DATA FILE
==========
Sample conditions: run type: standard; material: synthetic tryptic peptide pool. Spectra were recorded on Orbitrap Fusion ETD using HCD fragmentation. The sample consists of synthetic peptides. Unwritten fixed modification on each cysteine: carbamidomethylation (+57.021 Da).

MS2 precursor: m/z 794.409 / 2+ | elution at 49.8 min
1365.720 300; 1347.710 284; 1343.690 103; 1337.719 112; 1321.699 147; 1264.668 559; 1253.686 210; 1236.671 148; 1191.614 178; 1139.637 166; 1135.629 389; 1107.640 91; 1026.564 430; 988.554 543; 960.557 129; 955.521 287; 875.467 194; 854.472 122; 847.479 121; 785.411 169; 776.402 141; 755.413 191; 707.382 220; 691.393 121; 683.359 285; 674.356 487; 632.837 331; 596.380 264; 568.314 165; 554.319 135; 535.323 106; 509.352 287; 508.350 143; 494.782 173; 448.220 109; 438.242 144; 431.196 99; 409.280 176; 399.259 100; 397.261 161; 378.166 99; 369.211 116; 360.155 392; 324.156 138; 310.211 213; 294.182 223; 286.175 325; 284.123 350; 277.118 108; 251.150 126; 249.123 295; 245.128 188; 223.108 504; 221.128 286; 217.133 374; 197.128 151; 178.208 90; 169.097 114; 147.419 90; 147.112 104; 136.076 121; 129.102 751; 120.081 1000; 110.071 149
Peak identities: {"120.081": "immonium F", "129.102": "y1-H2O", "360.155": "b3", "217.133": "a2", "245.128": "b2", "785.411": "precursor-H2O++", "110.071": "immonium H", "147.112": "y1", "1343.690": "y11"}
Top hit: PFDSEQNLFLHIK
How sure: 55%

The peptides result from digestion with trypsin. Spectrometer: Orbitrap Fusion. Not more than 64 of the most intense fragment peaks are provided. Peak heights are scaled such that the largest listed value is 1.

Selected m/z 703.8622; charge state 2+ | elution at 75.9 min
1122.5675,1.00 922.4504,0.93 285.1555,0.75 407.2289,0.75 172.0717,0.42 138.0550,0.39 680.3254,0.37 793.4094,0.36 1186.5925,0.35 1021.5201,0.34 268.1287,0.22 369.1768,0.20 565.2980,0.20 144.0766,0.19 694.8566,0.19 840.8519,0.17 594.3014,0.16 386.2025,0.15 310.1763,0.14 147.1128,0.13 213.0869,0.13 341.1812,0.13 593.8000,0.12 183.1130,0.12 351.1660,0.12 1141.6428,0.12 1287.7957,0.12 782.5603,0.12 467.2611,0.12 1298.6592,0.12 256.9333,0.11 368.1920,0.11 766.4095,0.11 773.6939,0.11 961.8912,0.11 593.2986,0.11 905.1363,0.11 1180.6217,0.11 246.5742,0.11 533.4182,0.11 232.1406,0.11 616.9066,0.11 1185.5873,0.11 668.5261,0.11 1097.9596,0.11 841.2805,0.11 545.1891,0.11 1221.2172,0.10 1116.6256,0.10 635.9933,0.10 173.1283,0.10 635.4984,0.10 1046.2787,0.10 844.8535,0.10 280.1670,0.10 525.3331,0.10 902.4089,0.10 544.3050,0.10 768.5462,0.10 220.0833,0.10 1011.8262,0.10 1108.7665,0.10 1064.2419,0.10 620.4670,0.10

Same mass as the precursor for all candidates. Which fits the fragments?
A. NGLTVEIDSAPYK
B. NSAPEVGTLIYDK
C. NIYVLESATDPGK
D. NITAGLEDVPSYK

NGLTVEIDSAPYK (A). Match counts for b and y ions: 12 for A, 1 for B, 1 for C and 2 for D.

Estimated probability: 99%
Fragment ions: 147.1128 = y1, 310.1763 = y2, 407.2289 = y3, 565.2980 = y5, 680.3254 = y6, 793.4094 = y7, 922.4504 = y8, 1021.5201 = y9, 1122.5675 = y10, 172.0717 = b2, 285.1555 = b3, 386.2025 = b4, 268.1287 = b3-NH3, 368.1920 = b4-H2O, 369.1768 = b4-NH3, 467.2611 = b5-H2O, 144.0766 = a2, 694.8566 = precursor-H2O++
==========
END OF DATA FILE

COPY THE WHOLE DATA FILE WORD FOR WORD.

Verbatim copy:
Sample conditions: run type: standard; material: synthetic tryptic peptide pool. Spectra were recorded on Orbitrap Fusion ETD using HCD fragmentation. The sample consists of synthetic peptides. Unwritten fixed modification on each cysteine: carbamidomethylation (+57.021 Da).

MS2 precursor: m/z 794.409 / 2+ | elution at 49.8 min
1365.720 300; 1347.710 284; 1343.690 103; 1337.719 112; 1321.699 147; 1264.668 559; 1253.686 210; 1236.671 148; 1191.614 178; 1139.637 166; 1135.629 389; 1107.640 91; 1026.564 430; 988.554 543; 960.557 129; 955.521 287; 875.467 194; 854.472 122; 847.479 121; 785.411 169; 776.402 141; 755.413 191; 707.382 220; 691.393 121; 683.359 285; 674.356 487; 632.837 331; 596.380 264; 568.314 165; 554.319 135; 535.323 106; 509.352 287; 508.350 143; 494.782 173; 448.220 109; 438.242 144; 431.196 99; 409.280 176; 399.259 100; 397.261 161; 378.166 99; 369.211 116; 360.155 392; 324.156 138; 310.211 213; 294.182 223; 286.175 325; 284.123 350; 277.118 108; 251.150 126; 249.123 295; 245.128 188; 223.108 504; 221.128 286; 217.133 374; 197.128 151; 178.208 90; 169.097 114; 147.419 90; 147.112 104; 136.076 121; 129.102 751; 120.081 1000; 110.071 149
Peak identities: {"120.081": "immonium F", "129.102": "y1-H2O", "360.155": "b3", "217.133": "a2", "245.128": "b2", "785.411": "precursor-H2O++", "110.071": "immonium H", "147.112": "y1", "1343.690": "y11"}
Top hit: PFDSEQNLFLHIK
How sure: 55%

The peptides result from digestion with trypsin. Spectrometer: Orbitrap Fusion. Not more than 64 of the most intense fragment peaks are provided. Peak heights are scaled such that the largest listed value is 1.

Selected m/z 703.8622; charge state 2+ | elution at 75.9 min
1122.5675,1.00 922.4504,0.93 285.1555,0.75 407.2289,0.75 172.0717,0.42 138.0550,0.39 680.3254,0.37 793.4094,0.36 1186.5925,0.35 1021.5201,0.34 268.1287,0.22 369.1768,0.20 565.2980,0.20 144.0766,0.19 694.8566,0.19 840.8519,0.17 594.3014,0.16 386.2025,0.15 310.1763,0.14 147.1128,0.13 213.0869,0.13 341.1812,0.13 593.8000,0.12 183.1130,0.12 351.1660,0.12 1141.6428,0.12 1287.7957,0.12 782.5603,0.12 467.2611,0.12 1298.6592,0.12 256.9333,0.11 368.1920,0.11 766.4095,0.11 773.6939,0.11 961.8912,0.11 593.2986,0.11 905.1363,0.11 1180.6217,0.11 246.5742,0.11 533.4182,0.11 232.1406,0.11 616.9066,0.11 1185.5873,0.11 668.5261,0.11 1097.9596,0.11 841.2805,0.11 545.1891,0.11 1221.2172,0.10 1116.6256,0.10 635.9933,0.10 173.1283,0.10 635.4984,0.10 1046.2787,0.10 844.8535,0.10 280.1670,0.10 525.3331,0.10 902.4089,0.10 544.3050,0.10 768.5462,0.10 220.0833,0.10 1011.8262,0.10 1108.7665,0.10 1064.2419,0.10 620.4670,0.10

Same mass as the precursor for all candidates. Which fits the fragments?
A. NGLTVEIDSAPYK
B. NSAPEVGTLIYDK
C. NIYVLESATDPGK
D. NITAGLEDVPSYK

NGLTVEIDSAPYK (A). Match counts for b and y ions: 12 for A, 1 for B, 1 for C and 2 for D.

Estimated probability: 99%
Fragment ions: 147.1128 = y1, 310.1763 = y2, 407.2289 = y3, 565.2980 = y5, 680.3254 = y6, 793.4094 = y7, 922.4504 = y8, 1021.5201 = y9, 1122.5675 = y10, 172.0717 = b2, 285.1555 = b3, 386.2025 = b4, 268.1287 = b3-NH3, 368.1920 = b4-H2O, 369.1768 = b4-NH3, 467.2611 = b5-H2O, 144.0766 = a2, 694.8566 = precursor-H2O++